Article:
Congress Passes $900 Million Economic Stimulus Package
After marathon on-and-off negotiations, the House and Senate—and the Trump Administration—finally agreed this week on a $908 million, 5,500-page economic stimulus bill, the Consolidated Appropriations Act of 2021.
However, President Trump, who had earlier indicated he would sign the bill, raised objections over the size of stimulus payments approved in the bill–he wants the one-time benefit to rise to $2,000; the current bill caps it at $600–and wants “wasteful and unnecessary items” from the bill. Trump has until Monday, Dec. 28 to sign the bill or veto it.
House Speaker Nancy Pelosi, D-Calif., tweeted that she would be willing to modify the bill by unanimous consent–an unlikely scenario, given the inclinations of several House gadflies–and the situation remains uncertain in the Senate as of this morning; Politico reports there is “practically no way” this would get consent in the Senate.
The Mortgage Bankers Association has prepared two summaries of how the bill potentially impacts the real estate finance industry. The first summary (AnalysisCAA(en25.com) provides a general overview and examines its potential impact on single-family members; the second summary (CREFsummaryCAA(informz.net) examines potential impacts on commercial/multifamily members.
MBA President and CEO Bob Broeksmit, CMB, released the following statement regarding the bill’s passage:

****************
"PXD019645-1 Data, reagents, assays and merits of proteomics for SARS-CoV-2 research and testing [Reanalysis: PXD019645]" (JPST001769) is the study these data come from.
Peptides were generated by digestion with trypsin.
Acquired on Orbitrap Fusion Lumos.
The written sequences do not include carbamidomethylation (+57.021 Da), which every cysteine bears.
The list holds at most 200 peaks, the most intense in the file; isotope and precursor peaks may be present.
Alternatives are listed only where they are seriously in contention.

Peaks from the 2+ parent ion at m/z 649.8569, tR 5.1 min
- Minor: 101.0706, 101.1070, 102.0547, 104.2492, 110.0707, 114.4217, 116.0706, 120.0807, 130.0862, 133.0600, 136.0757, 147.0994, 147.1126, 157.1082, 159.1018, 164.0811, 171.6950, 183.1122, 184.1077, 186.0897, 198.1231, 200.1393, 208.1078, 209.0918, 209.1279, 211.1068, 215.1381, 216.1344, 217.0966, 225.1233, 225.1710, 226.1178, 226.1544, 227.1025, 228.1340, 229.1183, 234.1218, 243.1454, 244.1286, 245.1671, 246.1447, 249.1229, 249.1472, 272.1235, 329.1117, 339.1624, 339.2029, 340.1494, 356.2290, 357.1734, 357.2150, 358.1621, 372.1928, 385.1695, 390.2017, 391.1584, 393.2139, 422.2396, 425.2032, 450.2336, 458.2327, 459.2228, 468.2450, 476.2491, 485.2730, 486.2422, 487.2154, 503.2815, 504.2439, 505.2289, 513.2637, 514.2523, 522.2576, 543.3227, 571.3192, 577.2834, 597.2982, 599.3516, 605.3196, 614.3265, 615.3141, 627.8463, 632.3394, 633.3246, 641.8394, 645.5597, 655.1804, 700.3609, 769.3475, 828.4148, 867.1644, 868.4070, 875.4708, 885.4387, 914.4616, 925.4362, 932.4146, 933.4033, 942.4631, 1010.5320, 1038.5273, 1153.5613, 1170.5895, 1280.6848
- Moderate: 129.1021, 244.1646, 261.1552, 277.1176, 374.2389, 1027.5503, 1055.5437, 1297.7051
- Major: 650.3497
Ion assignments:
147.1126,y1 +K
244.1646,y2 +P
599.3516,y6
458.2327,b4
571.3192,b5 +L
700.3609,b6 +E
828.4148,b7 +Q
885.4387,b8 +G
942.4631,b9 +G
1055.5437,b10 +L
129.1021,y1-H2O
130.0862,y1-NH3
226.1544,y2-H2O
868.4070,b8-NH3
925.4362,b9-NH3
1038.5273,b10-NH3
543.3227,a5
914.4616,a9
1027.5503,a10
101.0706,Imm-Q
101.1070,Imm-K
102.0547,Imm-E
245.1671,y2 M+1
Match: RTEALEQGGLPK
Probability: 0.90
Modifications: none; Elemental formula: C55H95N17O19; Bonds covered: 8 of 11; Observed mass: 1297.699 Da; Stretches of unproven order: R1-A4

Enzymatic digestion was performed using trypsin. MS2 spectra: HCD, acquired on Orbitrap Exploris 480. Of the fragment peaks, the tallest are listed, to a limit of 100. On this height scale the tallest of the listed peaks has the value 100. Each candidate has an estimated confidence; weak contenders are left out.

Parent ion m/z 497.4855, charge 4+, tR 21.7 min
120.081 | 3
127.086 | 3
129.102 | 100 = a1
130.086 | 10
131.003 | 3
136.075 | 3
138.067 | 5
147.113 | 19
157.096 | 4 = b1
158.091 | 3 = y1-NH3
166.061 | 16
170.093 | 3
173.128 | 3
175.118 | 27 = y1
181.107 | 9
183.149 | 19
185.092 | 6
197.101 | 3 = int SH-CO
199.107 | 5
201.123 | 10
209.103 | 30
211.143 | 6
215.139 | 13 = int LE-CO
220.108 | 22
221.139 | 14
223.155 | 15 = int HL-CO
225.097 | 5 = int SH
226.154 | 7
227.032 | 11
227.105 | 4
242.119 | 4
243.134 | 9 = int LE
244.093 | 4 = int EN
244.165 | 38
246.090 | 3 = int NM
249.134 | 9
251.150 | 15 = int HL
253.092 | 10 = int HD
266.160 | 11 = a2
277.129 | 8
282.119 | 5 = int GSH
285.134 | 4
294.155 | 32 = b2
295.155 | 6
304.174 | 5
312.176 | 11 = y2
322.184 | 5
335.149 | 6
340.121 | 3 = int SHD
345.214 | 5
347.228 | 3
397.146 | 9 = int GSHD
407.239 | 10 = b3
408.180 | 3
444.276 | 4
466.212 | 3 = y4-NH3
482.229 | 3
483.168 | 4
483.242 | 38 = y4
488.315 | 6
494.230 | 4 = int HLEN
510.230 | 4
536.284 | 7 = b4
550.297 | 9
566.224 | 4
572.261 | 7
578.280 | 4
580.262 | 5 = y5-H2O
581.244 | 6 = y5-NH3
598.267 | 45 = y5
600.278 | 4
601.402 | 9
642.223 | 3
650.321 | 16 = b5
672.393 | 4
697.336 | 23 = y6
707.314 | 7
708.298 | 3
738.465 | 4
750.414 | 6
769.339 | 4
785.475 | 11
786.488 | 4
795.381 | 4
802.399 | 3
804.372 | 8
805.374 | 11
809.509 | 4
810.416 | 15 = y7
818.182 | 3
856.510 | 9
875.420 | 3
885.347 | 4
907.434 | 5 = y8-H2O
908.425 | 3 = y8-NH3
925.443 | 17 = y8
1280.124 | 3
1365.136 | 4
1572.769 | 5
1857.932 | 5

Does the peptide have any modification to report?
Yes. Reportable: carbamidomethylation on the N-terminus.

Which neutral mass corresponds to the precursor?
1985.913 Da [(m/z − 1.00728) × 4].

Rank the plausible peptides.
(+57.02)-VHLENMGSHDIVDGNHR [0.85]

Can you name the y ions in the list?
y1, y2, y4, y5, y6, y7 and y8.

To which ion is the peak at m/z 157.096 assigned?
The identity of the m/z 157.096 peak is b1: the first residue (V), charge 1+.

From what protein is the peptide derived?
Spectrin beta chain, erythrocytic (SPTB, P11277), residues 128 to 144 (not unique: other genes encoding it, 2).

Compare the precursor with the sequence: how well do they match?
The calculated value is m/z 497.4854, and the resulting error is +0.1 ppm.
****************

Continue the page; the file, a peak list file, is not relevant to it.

“MBA commends Congress for passing this important piece of legislation that provides the necessary tools to protect borrowers, renters and small businesses.
“We especially appreciate rental assistance for tenants, enhancements to the Paycheck Protection Program (PPP) to help the hospitality sector, continued Troubled Debt Restructuring (TDR) relief for all financial institutions and continuation of the TALF program. Additionally, we welcome the extension of unemployment insurance and direct assistance for the millions of people who have been affected by the COVID-19 pandemic.
“On behalf of the real estate finance industry, we look forward to continuing to work with the administration, Congress and the Federal Reserve to support all consumers and businesses.”
In a member letter yesterday, Broeksmit outlined top-line policies in the legislation that MBA believes are positives for the real estate finance community:
• A one-year extension of Troubled Debt Restructuring (TDR) relief for all financial institutions, including life insurance companies, through January 1, 2022;
• $25 billion in rental assistance for tenants;
• Eviction moratorium extended through January 31, 2021;
• A one-year extension of the Current Expected Credit Losses (CECL) implementation date to January 1, 2022;
• Additional funding for the Paycheck Protection Program (PPP) to help small businesses;
• Expanded unemployment insurance and another round of direct payments to consumers;
• Additional HUD relief; and
• Favorable Fiscal Year 2021 agency appropriations, along with several real estate-related tax “extenders.”
“The provision of rental assistance will help the entire economy, including single-family members who originate investor mortgages,” Broeksmit said. “And, of course, unemployment insurance proceeds and stimulus checks help borrowers and renters make mortgage and rent payments. There’s a lot to like here.”
Broeksmit added the promise of a vaccinated population “means a light at the end of the tunnel for our nation as the calendar turns to 2021. Rest assured that MBA remains well positioned to press (on either offense or defense) to protect the industry’s interests in any future regulatory or legislative efforts designed to respond to the COVID-19 pandemic. We look forward to working with the incoming Biden administration, the new 117th Congress, and the Federal Reserve to help support all consumers and businesses.”